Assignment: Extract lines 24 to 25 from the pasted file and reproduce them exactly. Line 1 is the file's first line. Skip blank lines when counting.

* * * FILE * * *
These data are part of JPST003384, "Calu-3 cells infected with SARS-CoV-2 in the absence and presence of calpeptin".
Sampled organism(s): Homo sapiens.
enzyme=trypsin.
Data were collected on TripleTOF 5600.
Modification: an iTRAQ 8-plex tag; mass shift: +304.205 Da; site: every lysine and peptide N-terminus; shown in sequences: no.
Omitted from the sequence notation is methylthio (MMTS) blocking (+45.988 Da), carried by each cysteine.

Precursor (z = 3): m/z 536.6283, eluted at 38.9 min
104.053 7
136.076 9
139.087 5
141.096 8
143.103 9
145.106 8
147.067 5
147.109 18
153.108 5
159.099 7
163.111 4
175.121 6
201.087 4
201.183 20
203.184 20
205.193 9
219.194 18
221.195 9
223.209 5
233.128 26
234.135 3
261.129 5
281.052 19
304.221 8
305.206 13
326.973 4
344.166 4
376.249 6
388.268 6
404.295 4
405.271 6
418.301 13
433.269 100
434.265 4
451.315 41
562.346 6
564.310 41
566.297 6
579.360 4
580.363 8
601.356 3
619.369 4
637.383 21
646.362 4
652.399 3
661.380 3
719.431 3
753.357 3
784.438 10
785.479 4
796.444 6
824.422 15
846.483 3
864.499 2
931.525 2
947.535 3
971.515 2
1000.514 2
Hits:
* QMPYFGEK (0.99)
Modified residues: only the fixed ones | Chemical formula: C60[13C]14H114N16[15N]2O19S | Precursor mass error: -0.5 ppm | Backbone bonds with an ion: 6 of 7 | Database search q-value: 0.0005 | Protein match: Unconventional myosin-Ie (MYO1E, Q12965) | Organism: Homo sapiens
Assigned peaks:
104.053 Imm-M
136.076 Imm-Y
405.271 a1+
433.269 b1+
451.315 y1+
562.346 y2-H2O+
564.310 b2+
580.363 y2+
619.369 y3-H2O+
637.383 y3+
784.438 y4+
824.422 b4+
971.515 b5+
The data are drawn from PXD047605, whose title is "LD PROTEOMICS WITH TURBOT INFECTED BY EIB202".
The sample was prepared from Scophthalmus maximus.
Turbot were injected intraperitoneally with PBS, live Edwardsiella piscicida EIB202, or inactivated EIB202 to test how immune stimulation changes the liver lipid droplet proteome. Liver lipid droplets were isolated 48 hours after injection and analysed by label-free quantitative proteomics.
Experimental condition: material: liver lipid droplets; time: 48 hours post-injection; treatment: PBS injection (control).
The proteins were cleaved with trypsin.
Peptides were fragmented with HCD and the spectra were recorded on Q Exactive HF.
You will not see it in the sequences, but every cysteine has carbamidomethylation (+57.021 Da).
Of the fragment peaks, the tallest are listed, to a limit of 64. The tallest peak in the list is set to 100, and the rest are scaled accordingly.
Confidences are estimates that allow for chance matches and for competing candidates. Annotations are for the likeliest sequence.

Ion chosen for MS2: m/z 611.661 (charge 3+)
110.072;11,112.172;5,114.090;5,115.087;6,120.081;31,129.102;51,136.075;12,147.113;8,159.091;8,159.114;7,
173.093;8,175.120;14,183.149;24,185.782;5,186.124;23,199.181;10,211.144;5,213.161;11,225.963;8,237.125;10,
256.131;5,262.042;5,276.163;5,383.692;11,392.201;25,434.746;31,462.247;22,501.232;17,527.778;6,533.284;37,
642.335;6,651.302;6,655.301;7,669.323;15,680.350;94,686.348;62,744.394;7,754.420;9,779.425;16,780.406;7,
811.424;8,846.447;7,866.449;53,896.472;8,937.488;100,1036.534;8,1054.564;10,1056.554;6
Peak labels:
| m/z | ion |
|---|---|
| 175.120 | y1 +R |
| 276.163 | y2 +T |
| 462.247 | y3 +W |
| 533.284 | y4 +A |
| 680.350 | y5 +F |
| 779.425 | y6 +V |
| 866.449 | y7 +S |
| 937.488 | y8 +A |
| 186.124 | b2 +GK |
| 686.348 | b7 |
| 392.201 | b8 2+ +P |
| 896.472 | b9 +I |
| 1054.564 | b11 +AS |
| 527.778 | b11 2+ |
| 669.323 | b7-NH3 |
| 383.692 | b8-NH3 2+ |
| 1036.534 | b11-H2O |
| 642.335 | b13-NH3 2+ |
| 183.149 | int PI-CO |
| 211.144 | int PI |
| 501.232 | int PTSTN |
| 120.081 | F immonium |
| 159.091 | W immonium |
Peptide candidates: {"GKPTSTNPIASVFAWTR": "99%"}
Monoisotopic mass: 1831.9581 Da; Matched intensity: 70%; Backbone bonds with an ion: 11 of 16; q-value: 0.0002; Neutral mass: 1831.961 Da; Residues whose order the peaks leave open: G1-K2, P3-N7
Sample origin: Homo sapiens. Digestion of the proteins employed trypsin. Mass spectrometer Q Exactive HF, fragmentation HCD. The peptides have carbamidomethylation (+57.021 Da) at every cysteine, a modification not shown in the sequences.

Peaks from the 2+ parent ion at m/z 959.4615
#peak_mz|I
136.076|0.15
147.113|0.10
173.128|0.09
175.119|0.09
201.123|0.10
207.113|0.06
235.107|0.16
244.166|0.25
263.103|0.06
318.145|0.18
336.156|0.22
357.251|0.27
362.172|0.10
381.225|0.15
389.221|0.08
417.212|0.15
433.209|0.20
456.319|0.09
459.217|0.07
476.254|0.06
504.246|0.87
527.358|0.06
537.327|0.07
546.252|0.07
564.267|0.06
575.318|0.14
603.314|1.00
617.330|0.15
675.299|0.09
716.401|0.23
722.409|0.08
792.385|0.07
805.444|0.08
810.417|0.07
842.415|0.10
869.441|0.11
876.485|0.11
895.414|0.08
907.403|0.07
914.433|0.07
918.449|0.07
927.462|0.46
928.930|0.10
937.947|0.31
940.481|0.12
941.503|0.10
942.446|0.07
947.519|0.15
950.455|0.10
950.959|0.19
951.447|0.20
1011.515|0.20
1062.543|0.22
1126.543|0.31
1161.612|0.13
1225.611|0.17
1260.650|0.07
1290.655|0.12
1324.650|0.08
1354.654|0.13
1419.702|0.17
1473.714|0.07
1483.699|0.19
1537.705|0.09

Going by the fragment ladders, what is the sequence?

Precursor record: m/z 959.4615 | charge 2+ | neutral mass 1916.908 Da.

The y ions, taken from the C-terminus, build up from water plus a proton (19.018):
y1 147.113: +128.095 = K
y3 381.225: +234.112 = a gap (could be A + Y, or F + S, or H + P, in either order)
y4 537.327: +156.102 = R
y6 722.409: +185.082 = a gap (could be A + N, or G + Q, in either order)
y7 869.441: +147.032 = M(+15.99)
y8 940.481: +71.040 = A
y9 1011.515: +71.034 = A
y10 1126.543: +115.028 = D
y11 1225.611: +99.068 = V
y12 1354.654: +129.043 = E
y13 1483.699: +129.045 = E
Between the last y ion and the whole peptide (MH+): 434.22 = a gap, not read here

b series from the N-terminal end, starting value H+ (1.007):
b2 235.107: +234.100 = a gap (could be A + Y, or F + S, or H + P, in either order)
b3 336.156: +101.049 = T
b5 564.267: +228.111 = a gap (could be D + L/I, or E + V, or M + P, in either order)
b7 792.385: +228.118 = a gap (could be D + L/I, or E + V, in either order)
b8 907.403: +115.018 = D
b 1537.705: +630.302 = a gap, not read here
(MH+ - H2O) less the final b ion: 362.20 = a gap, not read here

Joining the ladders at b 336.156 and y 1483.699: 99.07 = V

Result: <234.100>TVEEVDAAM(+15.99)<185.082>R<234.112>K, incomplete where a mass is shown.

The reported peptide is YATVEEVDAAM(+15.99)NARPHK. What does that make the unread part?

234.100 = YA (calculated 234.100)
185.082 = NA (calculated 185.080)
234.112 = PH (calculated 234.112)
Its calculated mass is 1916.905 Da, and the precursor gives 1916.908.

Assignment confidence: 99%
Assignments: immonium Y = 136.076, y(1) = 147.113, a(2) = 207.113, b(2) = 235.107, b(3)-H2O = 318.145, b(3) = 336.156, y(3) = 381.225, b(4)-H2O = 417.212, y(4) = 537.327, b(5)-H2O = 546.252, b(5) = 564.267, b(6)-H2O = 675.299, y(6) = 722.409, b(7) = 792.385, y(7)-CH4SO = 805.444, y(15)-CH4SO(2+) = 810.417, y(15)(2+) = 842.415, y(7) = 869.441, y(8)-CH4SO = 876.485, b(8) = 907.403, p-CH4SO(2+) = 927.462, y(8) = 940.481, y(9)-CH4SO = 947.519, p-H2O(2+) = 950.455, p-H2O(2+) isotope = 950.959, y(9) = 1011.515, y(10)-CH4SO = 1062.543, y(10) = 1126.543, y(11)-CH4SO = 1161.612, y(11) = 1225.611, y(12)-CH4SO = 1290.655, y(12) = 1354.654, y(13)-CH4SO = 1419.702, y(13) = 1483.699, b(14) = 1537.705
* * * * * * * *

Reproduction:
219.194 18
221.195 9